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Steamless Infrared sauna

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August 22, 2007

Sahara Series Infrared sauna

Sahara Series Infrared sauna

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August 22, 2007 A new wave of infrared saunas that use radiant energy to heat the body directly are gaining attention in the international market. Based on technology developed in the mid-60s, these products are seen as a more beneficial and therapeutic sauna experience, use far less power, operate at significantly lower temperatures and according to promoters, they are far more effective at releasing dangerous toxins from the human body. Companies like Carbontech, DiVapor and Sunlight Saunas have been developing sauna units that look like the traditional sauna, but instead of creating steam to heat the air within the sauna, Infrared rays are used to heat the occupants directly.

Traditional saunas work by placing stones over a heat source within a confined space to create a temperature of around 190 °F (92 °C). Water can then be thrown onto the hot stones, creating a ‘steam shock’. The steam helps to heat the air within the sauna and this raises the core temperature of the body, causing an individual to sweat. Inducing the body to sweat has been seen as a valuable therapeutic process for centuries, aimed at cleansing the body of impurities.

What makes an Infrared sauna different is that it is fitted with heaters that emit far infrared radiant heat, which actually heats the body directly rather than the air within the sauna. Typically, Infrared saunas would only have a room temperature of approximately 110-130 °F (41-57 °C), making them much cooler overall than a traditional sauna. Infrared rays are essentially electromagnetic radiation of a wavelength that is longer than visible light, but shorter than microwaves. The closer the wavelength gets to microwaves the cooler the air temperature will be, as the waves are absorbed by objects and not the air. The radiation heats the body through a process called conversion, which deeply penetrates the skin, and increases the body’s core temperature much quicker. This reportedly results in less stifling and unbearable conditions within a sauna, allowing the occupant to stay in longer and sweat more.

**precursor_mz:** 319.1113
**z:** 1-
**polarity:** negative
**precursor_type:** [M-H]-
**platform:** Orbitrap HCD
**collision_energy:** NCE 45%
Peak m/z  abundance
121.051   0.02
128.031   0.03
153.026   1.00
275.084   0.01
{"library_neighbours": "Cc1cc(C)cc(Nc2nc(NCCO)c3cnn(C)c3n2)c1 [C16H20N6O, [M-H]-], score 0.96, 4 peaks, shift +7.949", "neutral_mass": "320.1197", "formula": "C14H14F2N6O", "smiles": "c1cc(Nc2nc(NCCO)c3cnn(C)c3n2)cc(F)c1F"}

Proponents of the infrared sauna have likened the calming rays emitted by the heaters to natural sunlight, saying that after a session in an infrared sauna, you will feel refreshed, renewed and rejuvenated. Benefits listed by manufacturers of the far infrared sauna include:
  • The unit uses less power to operate, because the whole sauna can be heated and ready to use in approximately 5-10 minutes
  • The sauna functions on lower temperatures, thus increasing the time you can spend inside
  • Even though the air temperature is lower than a traditional sauna, the infrared heat has been purported to make you sweat up to three times more
  • Increases cardiovascular activity, because the heart is working overtime to equalize the body’s temperature
  • Penetrating heat properties of infrared rays ease muscular aches and pains
  • Improves skin tone, color, texture and elasticity
  • Helps strengthen the immune system, by raising the body’s core temperature and inducing an artificial virus
  • Detoxifies the body, by sweating out a build up of chemicals and other contaminates from the skin.
  • Infrared saunas are being produced by a growing number of companies, like Di Vapor, who have just released the "Sahara". This infrared sauna retails at £3000 (US$5944), and includes a built-in FM radio, CD/MP3 connection, digital temperature adjustment, session timer and air purifier designed to eliminate bacteria within the sauna environment.

    Even though the energy from an infrared sauna can penetrate the skin up to 40mm deep, makers of the saunas state that the products are 100% safe and extremely beneficial to your overall health. This new form of infrared therapy looks likely to rival the traditional sauna for effectiveness and affordability, however the attraction of a steam filled, Finnish log hut sauna, may not just be judged on the end result, but rather the whole experience.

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